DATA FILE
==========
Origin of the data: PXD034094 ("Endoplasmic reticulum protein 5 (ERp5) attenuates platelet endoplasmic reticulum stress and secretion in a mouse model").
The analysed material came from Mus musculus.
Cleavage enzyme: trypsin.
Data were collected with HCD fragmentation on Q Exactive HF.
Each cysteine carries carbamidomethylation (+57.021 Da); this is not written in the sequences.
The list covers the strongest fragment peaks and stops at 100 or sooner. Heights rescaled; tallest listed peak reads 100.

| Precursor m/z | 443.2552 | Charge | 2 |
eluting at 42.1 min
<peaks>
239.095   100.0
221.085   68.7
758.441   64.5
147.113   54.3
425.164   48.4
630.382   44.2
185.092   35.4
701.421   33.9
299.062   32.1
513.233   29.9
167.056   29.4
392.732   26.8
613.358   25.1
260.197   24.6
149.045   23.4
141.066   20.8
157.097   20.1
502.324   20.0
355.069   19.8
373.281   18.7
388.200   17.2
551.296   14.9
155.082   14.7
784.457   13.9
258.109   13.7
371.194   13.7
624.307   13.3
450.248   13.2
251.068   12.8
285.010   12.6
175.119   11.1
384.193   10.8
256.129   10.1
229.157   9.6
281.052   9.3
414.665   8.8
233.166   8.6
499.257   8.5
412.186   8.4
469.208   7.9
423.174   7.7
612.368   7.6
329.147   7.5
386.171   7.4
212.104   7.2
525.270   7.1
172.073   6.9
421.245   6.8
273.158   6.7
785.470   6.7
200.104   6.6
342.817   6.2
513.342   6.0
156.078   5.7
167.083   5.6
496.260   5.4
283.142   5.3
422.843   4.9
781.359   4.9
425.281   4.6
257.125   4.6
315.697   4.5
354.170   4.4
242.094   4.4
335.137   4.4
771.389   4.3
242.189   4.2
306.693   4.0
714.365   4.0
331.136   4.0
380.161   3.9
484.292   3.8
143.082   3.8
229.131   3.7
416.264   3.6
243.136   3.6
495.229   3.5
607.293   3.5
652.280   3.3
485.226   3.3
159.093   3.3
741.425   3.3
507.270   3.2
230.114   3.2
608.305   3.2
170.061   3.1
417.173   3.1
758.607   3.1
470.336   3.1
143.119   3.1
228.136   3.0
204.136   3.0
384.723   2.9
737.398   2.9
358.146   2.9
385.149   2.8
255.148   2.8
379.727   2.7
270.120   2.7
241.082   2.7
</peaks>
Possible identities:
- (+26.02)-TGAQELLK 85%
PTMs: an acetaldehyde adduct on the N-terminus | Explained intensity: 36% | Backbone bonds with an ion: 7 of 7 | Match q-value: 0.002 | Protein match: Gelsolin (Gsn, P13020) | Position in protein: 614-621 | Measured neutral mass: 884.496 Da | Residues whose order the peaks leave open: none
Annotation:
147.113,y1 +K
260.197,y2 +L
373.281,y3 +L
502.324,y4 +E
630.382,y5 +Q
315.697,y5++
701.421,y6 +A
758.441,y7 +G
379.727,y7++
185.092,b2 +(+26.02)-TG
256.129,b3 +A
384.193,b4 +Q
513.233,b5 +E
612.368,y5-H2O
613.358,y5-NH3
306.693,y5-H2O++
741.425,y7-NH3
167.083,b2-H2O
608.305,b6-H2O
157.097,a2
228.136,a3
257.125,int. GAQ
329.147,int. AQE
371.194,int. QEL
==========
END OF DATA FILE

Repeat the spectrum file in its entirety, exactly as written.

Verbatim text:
Origin of the data: PXD034094 ("Endoplasmic reticulum protein 5 (ERp5) attenuates platelet endoplasmic reticulum stress and secretion in a mouse model").
The analysed material came from Mus musculus.
Cleavage enzyme: trypsin.
Data were collected with HCD fragmentation on Q Exactive HF.
Each cysteine carries carbamidomethylation (+57.021 Da); this is not written in the sequences.
The list covers the strongest fragment peaks and stops at 100 or sooner. Heights rescaled; tallest listed peak reads 100.

| Precursor m/z | 443.2552 | Charge | 2 |
eluting at 42.1 min
<peaks>
239.095   100.0
221.085   68.7
758.441   64.5
147.113   54.3
425.164   48.4
630.382   44.2
185.092   35.4
701.421   33.9
299.062   32.1
513.233   29.9
167.056   29.4
392.732   26.8
613.358   25.1
260.197   24.6
149.045   23.4
141.066   20.8
157.097   20.1
502.324   20.0
355.069   19.8
373.281   18.7
388.200   17.2
551.296   14.9
155.082   14.7
784.457   13.9
258.109   13.7
371.194   13.7
624.307   13.3
450.248   13.2
251.068   12.8
285.010   12.6
175.119   11.1
384.193   10.8
256.129   10.1
229.157   9.6
281.052   9.3
414.665   8.8
233.166   8.6
499.257   8.5
412.186   8.4
469.208   7.9
423.174   7.7
612.368   7.6
329.147   7.5
386.171   7.4
212.104   7.2
525.270   7.1
172.073   6.9
421.245   6.8
273.158   6.7
785.470   6.7
200.104   6.6
342.817   6.2
513.342   6.0
156.078   5.7
167.083   5.6
496.260   5.4
283.142   5.3
422.843   4.9
781.359   4.9
425.281   4.6
257.125   4.6
315.697   4.5
354.170   4.4
242.094   4.4
335.137   4.4
771.389   4.3
242.189   4.2
306.693   4.0
714.365   4.0
331.136   4.0
380.161   3.9
484.292   3.8
143.082   3.8
229.131   3.7
416.264   3.6
243.136   3.6
495.229   3.5
607.293   3.5
652.280   3.3
485.226   3.3
159.093   3.3
741.425   3.3
507.270   3.2
230.114   3.2
608.305   3.2
170.061   3.1
417.173   3.1
758.607   3.1
470.336   3.1
143.119   3.1
228.136   3.0
204.136   3.0
384.723   2.9
737.398   2.9
358.146   2.9
385.149   2.8
255.148   2.8
379.727   2.7
270.120   2.7
241.082   2.7
</peaks>
Possible identities:
- (+26.02)-TGAQELLK 85%
PTMs: an acetaldehyde adduct on the N-terminus | Explained intensity: 36% | Backbone bonds with an ion: 7 of 7 | Match q-value: 0.002 | Protein match: Gelsolin (Gsn, P13020) | Position in protein: 614-621 | Measured neutral mass: 884.496 Da | Residues whose order the peaks leave open: none
Annotation:
147.113,y1 +K
260.197,y2 +L
373.281,y3 +L
502.324,y4 +E
630.382,y5 +Q
315.697,y5++
701.421,y6 +A
758.441,y7 +G
379.727,y7++
185.092,b2 +(+26.02)-TG
256.129,b3 +A
384.193,b4 +Q
513.233,b5 +E
612.368,y5-H2O
613.358,y5-NH3
306.693,y5-H2O++
741.425,y7-NH3
167.083,b2-H2O
608.305,b6-H2O
157.097,a2
228.136,a3
257.125,int. GAQ
329.147,int. AQE
371.194,int. QEL